Now say it in your best Yoda voice: Do or do not. There is no try.
Aaahhhhh, very good.
A few months ago I messed up my foot while trail running with my dog, Jake. We run on a pretty tricky trail system in the woods, full of loose rocks, boulders covered with leaves, slippery stumps, etc. so it is not hard to twist an ankle or even go flying into a full-frontal skid while out there. It's even easier to take a spill when running with a few girlfriends and engaging in deep conversation on uneven terrain.
It should have come as no great surprise that after injuring my foot, and not allowing it to fully heal (OK, not giving it any time at all to heal...) I would fall into a pattern of repeat injuries and leave myself with a doozy of a problem that would keep me off the trail for nearly two months.
While on involuntary hiatus, I met an adventure racer who owns an outdoors outfitter in Manchester, Vermont. After hooking me up with new trail shoes and wicked orthotics, he stopped me in my tracks. He said something like this: "You're going to have to start slow because now you are afraid and the fear is what will get you injured again."
Woah. So simple. So true. So Yoda.
Fear, or "The F Word" is a legitimate response to danger or external threats. In a fear state, the body reacts with physiological symptoms such as the engagement of the fight or flight response, increased heart rate, perspiration and dilated pupils.
But fear taken out of context can manifest as anxiety, worry, panic, obsession and rumination... essentially taking us out of our reality and firmly planting us in a parallel universe--one where our delusions can occlude our perception of reality.
And we all know how that scene plays out.
Depending on your individual temperament or constitution, you may find yourself suffering from insomnia, digestive complaints, panic attacks, skin rashes or hormonal disturbances. Now what?
You could just grab a few Xanax and get on with your day. Or go smoke a joint. Down a few shots. Eat 100 Oreos and a few pints of Ben and Jerry's. Maybe lock yourself in your room and never come out. The possibilities are endless.
Or you could breathe.
I think that breathing is grossly underrated. We forget to do it all the time and if not for the autonomic nervous system, we'd all be panting--or dead.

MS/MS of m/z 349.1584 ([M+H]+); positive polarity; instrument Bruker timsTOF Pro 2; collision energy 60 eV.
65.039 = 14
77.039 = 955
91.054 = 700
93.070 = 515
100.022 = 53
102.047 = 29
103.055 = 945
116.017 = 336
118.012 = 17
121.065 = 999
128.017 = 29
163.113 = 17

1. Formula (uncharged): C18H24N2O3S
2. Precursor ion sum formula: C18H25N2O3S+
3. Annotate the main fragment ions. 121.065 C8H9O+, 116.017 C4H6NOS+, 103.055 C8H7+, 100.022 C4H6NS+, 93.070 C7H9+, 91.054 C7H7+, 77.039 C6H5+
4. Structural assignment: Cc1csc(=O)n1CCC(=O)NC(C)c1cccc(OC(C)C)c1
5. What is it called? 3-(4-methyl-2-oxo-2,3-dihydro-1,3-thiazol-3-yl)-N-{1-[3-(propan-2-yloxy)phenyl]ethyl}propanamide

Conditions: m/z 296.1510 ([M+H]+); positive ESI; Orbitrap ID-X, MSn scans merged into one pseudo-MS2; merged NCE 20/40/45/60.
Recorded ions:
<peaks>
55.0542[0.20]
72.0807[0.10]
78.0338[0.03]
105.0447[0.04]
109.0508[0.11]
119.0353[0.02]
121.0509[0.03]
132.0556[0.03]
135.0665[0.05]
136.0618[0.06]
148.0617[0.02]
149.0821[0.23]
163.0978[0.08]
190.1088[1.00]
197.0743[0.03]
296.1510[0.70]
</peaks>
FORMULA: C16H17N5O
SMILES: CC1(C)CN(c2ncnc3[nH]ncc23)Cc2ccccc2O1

Getting into states of heightened anxiety and worry can lead us to hold our breath or to breathe shallowly... it can leave you feeling lightheaded, or even as if you are "out of your body." Not breathing can exacerbate the feelings of anxiety and heighten the state even further.
Fortunately, there are some really beautiful, yet simple meditation techniques that can help to center the mind on the breath when inappropriate use of the "The F Word" comes into play.
A favorite technique is what I call "circular breathing" and it is used in yoga and many other disciplines to bring the mind and the breath into unison and to quiet the chatter while getting you into the present moment.
Here's how it goes...
Find a quiet place to sit or stand. Remove your shoes. If you choose to sit, be sure to have both of your "sit bones" (the bones in your butt) evenly weighted on the chair.
Firmly plant each foot on the ground and feel the earth under your feet. Feel each toe and then imagine that your big toe, pinky toe and heel form a well-balanced triangle. Check your physical alignment and make sure that your knees, hips and shoulders are on top of one another and your spine is not twisted or hunched.
When you are settled, comfortable and quiet, begin to "watch your breath." Listen to the cadences and rhythms. Breathe first through a wide open mouth and then close your mouth and breathe only through your nose. Notice how different each is.
Settle into your breath and feel it go in and out of the nose slowly, deeply and rhythmically. If you are under stress, the natural tendency is to either breathe too rapidly or too shallowly... so take it easy.
Visualize the in-breath going from your nose, up over your head, and down your spine; then the out-breath continues the circle heading down the base of your spine, under your pelvis and back up the front of the body.
Watch your breath make this circle for three to five minutes and begin to feel the quiet and calm return.
In yoga, breathing is said to build and regulate the "Prana" or life energy of the human body. In Homeopathy, we call that energy the "Vital Force." In Chinese Medicine it is known as Chi or Qi. To Yoda, it is simply, "The Force."
Breath-work--either as part of a meditation practice, a yoga practice or as its own discipline--is an effective tool for increasing relaxation, purification and the flow of Prana.
Homeopathy is another avenue to consider when symptoms related to "The F Word" get out of hand. If you try breathing and meditation techniques but they don't take care of the whole problem--or when it is obvious that something is more than a little stuck--a qualified Homeopathic Practitioner may help you to find balance and relief.